The witch of wǔdàn. Her nature is abandonment. A witch who eternally wanders with hollow footsteps within the fog. She can no longer remember what the horse that always accompanies her was.
The wǔdàn witch's minions, whose task is to march. They continually walk through the fog in an orderly fashion. The witch typically doesn't have any reason to approach these familiars.
Magia Record Description
The Doppel of abandonment. Its form is a Wǔdàn. The master of this emotion doesn’t trust her Doppel’s enigmatic power, borrowing its weapon in order to bear arms by herself. Judging by this Doppel’s abilities– manipulating mist, producing illusions, using suspicious hypnosis magic– one may imagine that its master only sees it as a loathsome reminder of her past. Nevertheless, her Doppel holds the past regrets that she stowed away in the depths of her emotions, and despite being suspicious of it, she allows it to assist her somewhat in attacking once it’s been summoned. Also, the candle holder that runs around while carrying the master appears to be a separate individual from the fluttering robe; the latter is the Doppel’s main body.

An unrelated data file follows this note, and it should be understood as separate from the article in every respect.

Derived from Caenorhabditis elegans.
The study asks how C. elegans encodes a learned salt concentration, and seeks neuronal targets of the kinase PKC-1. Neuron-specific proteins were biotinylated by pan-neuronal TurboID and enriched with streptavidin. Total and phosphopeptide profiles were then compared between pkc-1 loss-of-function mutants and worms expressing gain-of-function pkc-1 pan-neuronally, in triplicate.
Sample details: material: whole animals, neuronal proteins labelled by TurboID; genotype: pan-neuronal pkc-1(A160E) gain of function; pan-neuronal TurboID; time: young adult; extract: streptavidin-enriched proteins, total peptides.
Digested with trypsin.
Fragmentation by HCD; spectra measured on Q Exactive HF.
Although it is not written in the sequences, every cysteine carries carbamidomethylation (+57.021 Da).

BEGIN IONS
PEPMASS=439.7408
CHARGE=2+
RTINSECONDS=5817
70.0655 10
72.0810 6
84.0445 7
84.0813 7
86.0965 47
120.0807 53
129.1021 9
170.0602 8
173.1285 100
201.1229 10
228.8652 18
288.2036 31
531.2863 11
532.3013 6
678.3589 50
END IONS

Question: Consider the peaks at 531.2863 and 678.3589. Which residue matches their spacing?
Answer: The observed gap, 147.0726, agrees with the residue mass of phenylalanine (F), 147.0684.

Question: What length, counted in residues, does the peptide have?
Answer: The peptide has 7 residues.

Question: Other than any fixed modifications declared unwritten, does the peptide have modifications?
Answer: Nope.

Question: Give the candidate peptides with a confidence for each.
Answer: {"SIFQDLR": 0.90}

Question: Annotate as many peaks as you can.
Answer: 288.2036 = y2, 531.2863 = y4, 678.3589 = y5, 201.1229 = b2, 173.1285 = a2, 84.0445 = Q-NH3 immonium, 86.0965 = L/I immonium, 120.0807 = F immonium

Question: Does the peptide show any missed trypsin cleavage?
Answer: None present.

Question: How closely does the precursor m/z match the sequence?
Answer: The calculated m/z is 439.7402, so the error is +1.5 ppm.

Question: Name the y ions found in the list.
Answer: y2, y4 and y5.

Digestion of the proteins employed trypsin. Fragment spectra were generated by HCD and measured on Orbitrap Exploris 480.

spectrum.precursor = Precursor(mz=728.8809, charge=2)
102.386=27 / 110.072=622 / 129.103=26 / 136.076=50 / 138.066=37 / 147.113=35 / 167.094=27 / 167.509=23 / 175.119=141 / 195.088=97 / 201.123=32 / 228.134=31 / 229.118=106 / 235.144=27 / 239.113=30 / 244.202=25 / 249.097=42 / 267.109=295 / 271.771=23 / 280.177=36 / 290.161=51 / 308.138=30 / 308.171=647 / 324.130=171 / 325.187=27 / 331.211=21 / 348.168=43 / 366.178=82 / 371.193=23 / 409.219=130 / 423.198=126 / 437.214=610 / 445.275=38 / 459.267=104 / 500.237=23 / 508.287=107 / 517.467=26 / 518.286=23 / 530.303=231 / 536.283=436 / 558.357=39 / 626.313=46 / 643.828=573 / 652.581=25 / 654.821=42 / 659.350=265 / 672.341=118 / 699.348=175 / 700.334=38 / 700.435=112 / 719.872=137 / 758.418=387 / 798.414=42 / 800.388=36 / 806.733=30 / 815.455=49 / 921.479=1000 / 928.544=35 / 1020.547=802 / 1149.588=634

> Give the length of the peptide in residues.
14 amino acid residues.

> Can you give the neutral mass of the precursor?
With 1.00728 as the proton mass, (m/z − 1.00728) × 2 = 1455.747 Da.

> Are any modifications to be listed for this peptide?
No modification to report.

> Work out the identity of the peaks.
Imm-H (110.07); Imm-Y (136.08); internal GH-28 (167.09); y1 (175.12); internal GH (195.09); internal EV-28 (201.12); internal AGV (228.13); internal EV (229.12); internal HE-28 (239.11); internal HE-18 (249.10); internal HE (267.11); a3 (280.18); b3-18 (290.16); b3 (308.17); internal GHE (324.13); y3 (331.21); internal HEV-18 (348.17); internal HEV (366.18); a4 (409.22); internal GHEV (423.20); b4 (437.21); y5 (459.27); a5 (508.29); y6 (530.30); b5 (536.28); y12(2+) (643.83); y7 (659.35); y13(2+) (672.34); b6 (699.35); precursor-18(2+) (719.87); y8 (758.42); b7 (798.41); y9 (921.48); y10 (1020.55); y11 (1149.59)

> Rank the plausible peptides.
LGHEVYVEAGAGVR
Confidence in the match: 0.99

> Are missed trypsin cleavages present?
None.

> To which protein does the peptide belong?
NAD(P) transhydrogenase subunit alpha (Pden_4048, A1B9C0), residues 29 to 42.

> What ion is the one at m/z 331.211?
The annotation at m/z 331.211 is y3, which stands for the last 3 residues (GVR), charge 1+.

(This is the second version of the Doppel description. The Japanese text of the first version can be found the gallery.)
- Ophelia can be thought of as a headless horseman.
- Technically, the witch seems to have an eye below the flame, making Ophelia more of a candle-headed horseman. The impression of being headless is likely intentional, as the witch's "head" is flat enough to resemble a neck.
- In Kyouko's puppet show in episode 7, candles are strongly associated with her father. They appear next to him several times, most notably during a sermon. When she describes how he killed the rest of her family and hung himself, his puppet falls with its head consumed by flame and ignites the rest of the puppets.
- Ophelia's familiars are colorfully attired warriors, most of whom march around aimlessly. One has a dragon's head emerge from its neck for a powerful melee attack. Another has the ability to summon melee familiars by ringing a bell, and a long-range fire attack. The two reflect the hybrid abilities of Kyoko who possesses both strong melee abilities and range abilities with her weapon.